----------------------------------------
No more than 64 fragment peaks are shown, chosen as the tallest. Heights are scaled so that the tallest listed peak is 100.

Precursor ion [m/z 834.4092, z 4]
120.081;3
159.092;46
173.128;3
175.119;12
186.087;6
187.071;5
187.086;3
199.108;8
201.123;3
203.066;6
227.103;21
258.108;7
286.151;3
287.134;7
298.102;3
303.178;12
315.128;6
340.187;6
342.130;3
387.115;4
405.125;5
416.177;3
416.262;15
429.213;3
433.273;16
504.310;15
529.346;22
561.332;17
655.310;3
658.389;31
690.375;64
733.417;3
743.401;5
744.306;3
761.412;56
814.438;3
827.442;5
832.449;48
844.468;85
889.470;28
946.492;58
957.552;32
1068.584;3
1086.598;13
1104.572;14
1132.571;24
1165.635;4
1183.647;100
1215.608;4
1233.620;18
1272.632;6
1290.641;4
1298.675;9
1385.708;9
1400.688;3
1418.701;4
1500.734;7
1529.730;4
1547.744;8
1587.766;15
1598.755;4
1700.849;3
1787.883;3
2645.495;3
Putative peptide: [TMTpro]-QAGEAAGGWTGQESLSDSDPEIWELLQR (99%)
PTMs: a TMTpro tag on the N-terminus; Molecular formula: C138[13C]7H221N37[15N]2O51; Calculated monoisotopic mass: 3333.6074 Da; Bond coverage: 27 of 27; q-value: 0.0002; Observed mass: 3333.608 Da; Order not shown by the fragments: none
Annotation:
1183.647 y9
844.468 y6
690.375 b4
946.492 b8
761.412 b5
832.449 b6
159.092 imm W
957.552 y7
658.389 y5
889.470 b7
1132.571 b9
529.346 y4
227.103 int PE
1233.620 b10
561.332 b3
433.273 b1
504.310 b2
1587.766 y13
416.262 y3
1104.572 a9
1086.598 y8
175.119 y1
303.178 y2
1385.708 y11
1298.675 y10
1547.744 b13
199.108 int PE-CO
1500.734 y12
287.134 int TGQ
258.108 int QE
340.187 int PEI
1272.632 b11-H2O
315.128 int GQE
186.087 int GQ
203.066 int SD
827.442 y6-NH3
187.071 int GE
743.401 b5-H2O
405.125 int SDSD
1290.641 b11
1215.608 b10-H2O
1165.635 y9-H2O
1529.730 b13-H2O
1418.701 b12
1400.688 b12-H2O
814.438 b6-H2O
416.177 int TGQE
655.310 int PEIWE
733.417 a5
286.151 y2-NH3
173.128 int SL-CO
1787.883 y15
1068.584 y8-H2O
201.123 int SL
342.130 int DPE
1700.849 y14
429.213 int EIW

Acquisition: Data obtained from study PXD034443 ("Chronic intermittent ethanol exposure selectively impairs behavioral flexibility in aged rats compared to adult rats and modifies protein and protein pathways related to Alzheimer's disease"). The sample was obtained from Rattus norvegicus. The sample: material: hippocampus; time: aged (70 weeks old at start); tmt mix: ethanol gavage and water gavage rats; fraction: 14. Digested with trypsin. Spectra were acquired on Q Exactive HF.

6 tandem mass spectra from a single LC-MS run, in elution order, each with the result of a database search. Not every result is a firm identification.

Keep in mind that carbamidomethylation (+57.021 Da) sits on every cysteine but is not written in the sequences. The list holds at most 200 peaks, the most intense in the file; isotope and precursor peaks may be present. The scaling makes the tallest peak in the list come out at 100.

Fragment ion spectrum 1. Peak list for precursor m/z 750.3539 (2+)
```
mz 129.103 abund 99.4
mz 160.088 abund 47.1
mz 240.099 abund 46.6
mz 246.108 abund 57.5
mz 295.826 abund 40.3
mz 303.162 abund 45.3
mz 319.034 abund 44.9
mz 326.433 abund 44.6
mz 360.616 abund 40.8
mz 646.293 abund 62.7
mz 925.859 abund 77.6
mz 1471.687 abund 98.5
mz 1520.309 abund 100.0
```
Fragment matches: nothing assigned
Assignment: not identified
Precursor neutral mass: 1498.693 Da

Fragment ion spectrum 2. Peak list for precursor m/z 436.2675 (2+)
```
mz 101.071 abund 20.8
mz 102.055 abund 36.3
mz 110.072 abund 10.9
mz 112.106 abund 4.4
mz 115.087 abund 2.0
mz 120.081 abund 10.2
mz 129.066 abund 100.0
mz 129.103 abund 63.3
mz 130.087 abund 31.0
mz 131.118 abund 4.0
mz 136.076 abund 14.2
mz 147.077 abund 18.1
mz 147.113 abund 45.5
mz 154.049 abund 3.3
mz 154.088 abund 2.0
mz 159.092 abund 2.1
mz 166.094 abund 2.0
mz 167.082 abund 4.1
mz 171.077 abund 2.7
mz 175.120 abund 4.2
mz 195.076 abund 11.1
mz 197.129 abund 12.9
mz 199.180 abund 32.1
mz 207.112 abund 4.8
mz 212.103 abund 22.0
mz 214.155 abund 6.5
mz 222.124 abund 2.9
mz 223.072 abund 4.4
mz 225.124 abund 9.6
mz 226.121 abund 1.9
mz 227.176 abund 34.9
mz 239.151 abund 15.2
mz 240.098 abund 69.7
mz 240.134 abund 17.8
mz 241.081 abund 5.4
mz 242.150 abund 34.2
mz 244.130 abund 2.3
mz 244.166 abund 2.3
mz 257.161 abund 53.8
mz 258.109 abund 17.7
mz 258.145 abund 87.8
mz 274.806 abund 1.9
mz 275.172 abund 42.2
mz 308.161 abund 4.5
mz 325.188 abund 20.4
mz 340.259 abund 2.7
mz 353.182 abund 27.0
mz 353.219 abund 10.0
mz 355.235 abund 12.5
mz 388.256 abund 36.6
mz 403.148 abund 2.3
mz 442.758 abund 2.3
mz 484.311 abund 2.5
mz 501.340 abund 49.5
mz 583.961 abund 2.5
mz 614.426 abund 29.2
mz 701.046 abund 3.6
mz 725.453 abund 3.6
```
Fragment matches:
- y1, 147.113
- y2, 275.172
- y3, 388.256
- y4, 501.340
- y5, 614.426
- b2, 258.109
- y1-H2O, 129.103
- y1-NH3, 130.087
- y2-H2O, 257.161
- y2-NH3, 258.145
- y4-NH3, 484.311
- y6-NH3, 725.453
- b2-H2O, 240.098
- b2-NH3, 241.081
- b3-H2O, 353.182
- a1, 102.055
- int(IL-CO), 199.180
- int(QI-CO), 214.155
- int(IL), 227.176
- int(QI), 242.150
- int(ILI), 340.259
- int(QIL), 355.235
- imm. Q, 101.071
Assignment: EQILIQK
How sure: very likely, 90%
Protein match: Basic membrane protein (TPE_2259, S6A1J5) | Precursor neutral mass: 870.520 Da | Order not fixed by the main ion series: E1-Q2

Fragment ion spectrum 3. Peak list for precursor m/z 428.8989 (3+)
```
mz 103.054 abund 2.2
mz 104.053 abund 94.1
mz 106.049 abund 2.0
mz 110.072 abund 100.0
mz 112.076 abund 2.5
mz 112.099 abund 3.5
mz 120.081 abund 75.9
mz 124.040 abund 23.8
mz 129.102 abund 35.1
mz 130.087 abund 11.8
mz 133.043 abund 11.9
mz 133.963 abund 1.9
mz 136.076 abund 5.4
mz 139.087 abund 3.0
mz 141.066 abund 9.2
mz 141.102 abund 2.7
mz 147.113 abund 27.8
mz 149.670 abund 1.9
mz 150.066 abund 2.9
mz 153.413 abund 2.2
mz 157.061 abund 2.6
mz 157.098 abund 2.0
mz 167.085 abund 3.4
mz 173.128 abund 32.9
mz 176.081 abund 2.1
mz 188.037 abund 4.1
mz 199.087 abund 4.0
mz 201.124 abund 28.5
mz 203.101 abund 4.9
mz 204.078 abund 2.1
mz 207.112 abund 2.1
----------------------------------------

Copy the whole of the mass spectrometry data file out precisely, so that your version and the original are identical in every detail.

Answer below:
No more than 64 fragment peaks are shown, chosen as the tallest. Heights are scaled so that the tallest listed peak is 100.

Precursor ion [m/z 834.4092, z 4]
120.081;3
159.092;46
173.128;3
175.119;12
186.087;6
187.071;5
187.086;3
199.108;8
201.123;3
203.066;6
227.103;21
258.108;7
286.151;3
287.134;7
298.102;3
303.178;12
315.128;6
340.187;6
342.130;3
387.115;4
405.125;5
416.177;3
416.262;15
429.213;3
433.273;16
504.310;15
529.346;22
561.332;17
655.310;3
658.389;31
690.375;64
733.417;3
743.401;5
744.306;3
761.412;56
814.438;3
827.442;5
832.449;48
844.468;85
889.470;28
946.492;58
957.552;32
1068.584;3
1086.598;13
1104.572;14
1132.571;24
1165.635;4
1183.647;100
1215.608;4
1233.620;18
1272.632;6
1290.641;4
1298.675;9
1385.708;9
1400.688;3
1418.701;4
1500.734;7
1529.730;4
1547.744;8
1587.766;15
1598.755;4
1700.849;3
1787.883;3
2645.495;3
Putative peptide: [TMTpro]-QAGEAAGGWTGQESLSDSDPEIWELLQR (99%)
PTMs: a TMTpro tag on the N-terminus; Molecular formula: C138[13C]7H221N37[15N]2O51; Calculated monoisotopic mass: 3333.6074 Da; Bond coverage: 27 of 27; q-value: 0.0002; Observed mass: 3333.608 Da; Order not shown by the fragments: none
Annotation:
1183.647 y9
844.468 y6
690.375 b4
946.492 b8
761.412 b5
832.449 b6
159.092 imm W
957.552 y7
658.389 y5
889.470 b7
1132.571 b9
529.346 y4
227.103 int PE
1233.620 b10
561.332 b3
433.273 b1
504.310 b2
1587.766 y13
416.262 y3
1104.572 a9
1086.598 y8
175.119 y1
303.178 y2
1385.708 y11
1298.675 y10
1547.744 b13
199.108 int PE-CO
1500.734 y12
287.134 int TGQ
258.108 int QE
340.187 int PEI
1272.632 b11-H2O
315.128 int GQE
186.087 int GQ
203.066 int SD
827.442 y6-NH3
187.071 int GE
743.401 b5-H2O
405.125 int SDSD
1290.641 b11
1215.608 b10-H2O
1165.635 y9-H2O
1529.730 b13-H2O
1418.701 b12
1400.688 b12-H2O
814.438 b6-H2O
416.177 int TGQE
655.310 int PEIWE
733.417 a5
286.151 y2-NH3
173.128 int SL-CO
1787.883 y15
1068.584 y8-H2O
201.123 int SL
342.130 int DPE
1700.849 y14
429.213 int EIW

Acquisition: Data obtained from study PXD034443 ("Chronic intermittent ethanol exposure selectively impairs behavioral flexibility in aged rats compared to adult rats and modifies protein and protein pathways related to Alzheimer's disease"). The sample was obtained from Rattus norvegicus. The sample: material: hippocampus; time: aged (70 weeks old at start); tmt mix: ethanol gavage and water gavage rats; fraction: 14. Digested with trypsin. Spectra were acquired on Q Exactive HF.

6 tandem mass spectra from a single LC-MS run, in elution order, each with the result of a database search. Not every result is a firm identification.

Keep in mind that carbamidomethylation (+57.021 Da) sits on every cysteine but is not written in the sequences. The list holds at most 200 peaks, the most intense in the file; isotope and precursor peaks may be present. The scaling makes the tallest peak in the list come out at 100.

Fragment ion spectrum 1. Peak list for precursor m/z 750.3539 (2+)
```
mz 129.103 abund 99.4
mz 160.088 abund 47.1
mz 240.099 abund 46.6
mz 246.108 abund 57.5
mz 295.826 abund 40.3
mz 303.162 abund 45.3
mz 319.034 abund 44.9
mz 326.433 abund 44.6
mz 360.616 abund 40.8
mz 646.293 abund 62.7
mz 925.859 abund 77.6
mz 1471.687 abund 98.5
mz 1520.309 abund 100.0
```
Fragment matches: nothing assigned
Assignment: not identified
Precursor neutral mass: 1498.693 Da

Fragment ion spectrum 2. Peak list for precursor m/z 436.2675 (2+)
```
mz 101.071 abund 20.8
mz 102.055 abund 36.3
mz 110.072 abund 10.9
mz 112.106 abund 4.4
mz 115.087 abund 2.0
mz 120.081 abund 10.2
mz 129.066 abund 100.0
mz 129.103 abund 63.3
mz 130.087 abund 31.0
mz 131.118 abund 4.0
mz 136.076 abund 14.2
mz 147.077 abund 18.1
mz 147.113 abund 45.5
mz 154.049 abund 3.3
mz 154.088 abund 2.0
mz 159.092 abund 2.1
mz 166.094 abund 2.0
mz 167.082 abund 4.1
mz 171.077 abund 2.7
mz 175.120 abund 4.2
mz 195.076 abund 11.1
mz 197.129 abund 12.9
mz 199.180 abund 32.1
mz 207.112 abund 4.8
mz 212.103 abund 22.0
mz 214.155 abund 6.5
mz 222.124 abund 2.9
mz 223.072 abund 4.4
mz 225.124 abund 9.6
mz 226.121 abund 1.9
mz 227.176 abund 34.9
mz 239.151 abund 15.2
mz 240.098 abund 69.7
mz 240.134 abund 17.8
mz 241.081 abund 5.4
mz 242.150 abund 34.2
mz 244.130 abund 2.3
mz 244.166 abund 2.3
mz 257.161 abund 53.8
mz 258.109 abund 17.7
mz 258.145 abund 87.8
mz 274.806 abund 1.9
mz 275.172 abund 42.2
mz 308.161 abund 4.5
mz 325.188 abund 20.4
mz 340.259 abund 2.7
mz 353.182 abund 27.0
mz 353.219 abund 10.0
mz 355.235 abund 12.5
mz 388.256 abund 36.6
mz 403.148 abund 2.3
mz 442.758 abund 2.3
mz 484.311 abund 2.5
mz 501.340 abund 49.5
mz 583.961 abund 2.5
mz 614.426 abund 29.2
mz 701.046 abund 3.6
mz 725.453 abund 3.6
```
Fragment matches:
- y1, 147.113
- y2, 275.172
- y3, 388.256
- y4, 501.340
- y5, 614.426
- b2, 258.109
- y1-H2O, 129.103
- y1-NH3, 130.087
- y2-H2O, 257.161
- y2-NH3, 258.145
- y4-NH3, 484.311
- y6-NH3, 725.453
- b2-H2O, 240.098
- b2-NH3, 241.081
- b3-H2O, 353.182
- a1, 102.055
- int(IL-CO), 199.180
- int(QI-CO), 214.155
- int(IL), 227.176
- int(QI), 242.150
- int(ILI), 340.259
- int(QIL), 355.235
- imm. Q, 101.071
Assignment: EQILIQK
How sure: very likely, 90%
Protein match: Basic membrane protein (TPE_2259, S6A1J5) | Precursor neutral mass: 870.520 Da | Order not fixed by the main ion series: E1-Q2

Fragment ion spectrum 3. Peak list for precursor m/z 428.8989 (3+)
```
mz 103.054 abund 2.2
mz 104.053 abund 94.1
mz 106.049 abund 2.0
mz 110.072 abund 100.0
mz 112.076 abund 2.5
mz 112.099 abund 3.5
mz 120.081 abund 75.9
mz 124.040 abund 23.8
mz 129.102 abund 35.1
mz 130.087 abund 11.8
mz 133.043 abund 11.9
mz 133.963 abund 1.9
mz 136.076 abund 5.4
mz 139.087 abund 3.0
mz 141.066 abund 9.2
mz 141.102 abund 2.7
mz 147.113 abund 27.8
mz 149.670 abund 1.9
mz 150.066 abund 2.9
mz 153.413 abund 2.2
mz 157.061 abund 2.6
mz 157.098 abund 2.0
mz 167.085 abund 3.4
mz 173.128 abund 32.9
mz 176.081 abund 2.1
mz 188.037 abund 4.1
mz 199.087 abund 4.0
mz 201.124 abund 28.5
mz 203.101 abund 4.9
mz 204.078 abund 2.1
mz 207.112 abund 2.1